By Nicolai Wallace
Chicano Batman released their third album Freedom Is Free today – after their eponymous album (2010), Cycles Of Existential Rhyme (2014)- and if you liked Chicano Batman before, then this is exactly the album you wanted to hear.
The most enjoyable thing about Freedom is Free, is that it doesn’t lose it’s identity, while seamlessly blending in new flavors of soul and funk. After finding success in their original sound it would have been easy to continue with the same recipe or, alternatively, to take it in a more traditional direction, moving away from their quasi-erratic tempo changes and quirky organ-guitar jam arrangements.
But no, just as Robert Plant sang in The Song Remains the Same- any little song that you know, everything that’s small has to grow- Chicano Batman’s songs remain the same, holding onto their signature sound (wah pedals, blaring organs, etc), while simultaneously proving that they were destined to grow into something more than a niche LA band playing to packed clubs of loyal fans.
Listen to the track Friendship (is a small boat in a storm) as a great example of the familiar Chicano Batman style, enhanced by backing vocals performed by New York’s all-female Mariachi Flor de Toloache.
Chicano Batman’s sound is deeply rooted in Afrobeat and Brazilian pop. In fact band founders Bardo Martinez and Eduardo Arenas met at a party when Arenas overheard Martinez singing Brazilian songwriter Caetano Veloso‘s Nine Out of Ten. But maybe their most important influence is Cumbia Peruana, a surfy, psychedelic take on cumbia from the 70’s. Chicano Batman has always blended these genres together with style and Gabriel Villa (drums) has somehow managed to master all these challenging rhythms with apparent ease.
Freedom is Free is no exception, retaining their pan-Latin roots and rhythms, but diverges in it’s incorporation of American funk and soul, in part thanks to a collaboration with famous New York Soul producer Leon Michels. Whose production credits include the Black Keys, The Arcs, Sharon Jones & The Dap Kings (of which he was a member on sax) and maybe most famously Lee Fields & The Expressions, 2008 album, My World.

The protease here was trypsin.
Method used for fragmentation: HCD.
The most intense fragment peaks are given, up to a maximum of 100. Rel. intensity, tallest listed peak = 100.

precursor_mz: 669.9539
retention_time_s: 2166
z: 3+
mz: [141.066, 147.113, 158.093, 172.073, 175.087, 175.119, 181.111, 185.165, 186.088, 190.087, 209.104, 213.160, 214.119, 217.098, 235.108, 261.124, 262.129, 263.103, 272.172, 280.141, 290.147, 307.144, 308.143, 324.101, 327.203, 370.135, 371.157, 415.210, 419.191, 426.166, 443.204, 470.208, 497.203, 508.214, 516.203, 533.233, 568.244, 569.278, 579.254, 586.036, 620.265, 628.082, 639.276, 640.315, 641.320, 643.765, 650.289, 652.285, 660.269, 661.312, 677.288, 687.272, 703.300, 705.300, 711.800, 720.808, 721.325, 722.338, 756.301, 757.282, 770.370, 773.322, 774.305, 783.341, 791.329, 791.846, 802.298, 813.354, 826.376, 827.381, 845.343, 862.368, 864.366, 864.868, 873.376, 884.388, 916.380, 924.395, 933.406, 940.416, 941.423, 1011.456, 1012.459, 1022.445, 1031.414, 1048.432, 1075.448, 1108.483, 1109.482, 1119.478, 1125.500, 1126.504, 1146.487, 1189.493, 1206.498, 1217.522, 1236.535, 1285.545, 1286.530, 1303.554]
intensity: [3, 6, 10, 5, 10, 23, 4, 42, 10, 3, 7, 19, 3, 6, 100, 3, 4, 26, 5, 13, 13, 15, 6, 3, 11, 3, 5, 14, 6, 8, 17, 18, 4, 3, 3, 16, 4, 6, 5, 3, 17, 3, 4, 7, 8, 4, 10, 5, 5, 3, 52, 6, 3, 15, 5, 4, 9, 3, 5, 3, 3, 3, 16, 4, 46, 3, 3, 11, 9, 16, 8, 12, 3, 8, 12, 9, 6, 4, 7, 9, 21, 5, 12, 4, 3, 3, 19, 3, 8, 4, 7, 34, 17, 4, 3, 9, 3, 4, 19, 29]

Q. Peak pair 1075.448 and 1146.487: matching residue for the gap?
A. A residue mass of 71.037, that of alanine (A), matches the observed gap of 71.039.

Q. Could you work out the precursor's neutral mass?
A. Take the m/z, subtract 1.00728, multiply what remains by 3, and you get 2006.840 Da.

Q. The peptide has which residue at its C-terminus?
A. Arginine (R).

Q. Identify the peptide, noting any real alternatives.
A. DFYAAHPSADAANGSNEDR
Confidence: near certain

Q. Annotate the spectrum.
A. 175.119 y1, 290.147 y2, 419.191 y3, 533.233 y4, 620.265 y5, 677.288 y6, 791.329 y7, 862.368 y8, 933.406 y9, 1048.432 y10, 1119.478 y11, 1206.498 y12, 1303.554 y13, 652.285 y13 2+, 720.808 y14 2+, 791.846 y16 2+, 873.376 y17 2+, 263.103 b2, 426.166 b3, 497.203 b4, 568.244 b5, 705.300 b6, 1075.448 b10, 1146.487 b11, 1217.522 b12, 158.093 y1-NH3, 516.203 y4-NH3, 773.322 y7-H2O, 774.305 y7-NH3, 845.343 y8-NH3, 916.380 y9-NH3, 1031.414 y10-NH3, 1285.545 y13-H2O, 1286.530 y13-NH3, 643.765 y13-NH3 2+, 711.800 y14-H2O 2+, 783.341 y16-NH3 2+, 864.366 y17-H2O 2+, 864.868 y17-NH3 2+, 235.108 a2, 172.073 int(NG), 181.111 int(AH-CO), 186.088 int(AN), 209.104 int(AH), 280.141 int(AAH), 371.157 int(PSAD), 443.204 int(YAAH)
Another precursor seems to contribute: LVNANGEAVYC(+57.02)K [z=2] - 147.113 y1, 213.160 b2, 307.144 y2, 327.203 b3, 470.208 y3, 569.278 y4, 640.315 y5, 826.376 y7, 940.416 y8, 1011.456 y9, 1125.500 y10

As you enjoy Freedom is Free, it is interesting to listen for Michels’ signature horn arrangements and keyboard contributions as well as his soul and funk production techniques (like recording the whole album on analog tape).
The drums in particular are evidence of Michels’ recording ability. They are so crisp and classically recorded, that at times they sound like a sample of the late Clyde Stubblefield off of a James Brown track. Though previous Chicano Batman albums sounded good- both were recorded in bass player and vocalist, Eduardo Arenas’ home studio in no more than 2 days per album- Freedom is Free really benefits from Michel’s veteran production skill.
Aside from the production, the credit for this great album lies with the band, who have honed their sound into something smooth and simultaneously organic. Freedom is Free is Chicano Batman in their prime. The album is a testament to their musicianship and ability to come together as a band to explore a new genre and vision.
Like most good bands, each member seems truly passionate about making their specific instrument shine. If you decided to listen to just the guitar, vocals, keys, drums or bass individually, you would not be disappointed. But like the best bands, the mixture of all these unique parts blends into something bigger, without sounding murky or scattered.
A great example of this is the bass throughout the album. Pay special attention to Eduardo Arenas’ bass on “Freedom is Free” and “Angel Child” in particular. The lines are well crafted and frankly, funky as hell, defining and driving the songs.
Also listen for and enjoy Carlos Arévalo’s beautifully driven and drifting guitar intro and subsequent tremolo on the opening track Passed You By, followed closely by Martinez’s effortless vocals. It’s a terrific opening track and reminds you from the beginning why you listen to Chicano Batman. Later on in the album give a special listen to the charming, slow guitar during the changeup on Angel Child.
But a review of the album would not be complete without bringing attention to the album’s pensive, brash and deeply political lyrics (written by both Martinez and Arenas). On the album’s title track Freedom is Free, released as a single the day before Donald Trump’s inauguration, Martinez sings “freedom is free and you can’t take that away from me,” in a play on the militaristic idiom “freedom isn’t free.”
In a press statement Martinez explained: “Throughout our history the state has presented the rationale (through propagandistic means and ends) that freedom is not free; that your personal freedom is contingent and dependent on the well being of the state. This logic has explicitly justified war and its atrocities in the name of freedom. This song is an antithesis to that ideological fallacy.”
Another highly political song on the album is La Jura, dealing with police brutality and repeating the refrain “No entiendo por qué los que deben proteger hacen el opuesto, matan inocentes – I don’t understand why those who should protect do the opposite, killing innocent people.”
The album stands tall just on it’s alluring and unique sound, but the ability to integrate highly relevant political commentary without sounding contrived, sets Chicano Batman apart from most bands today.
Listen to Freedom Is Free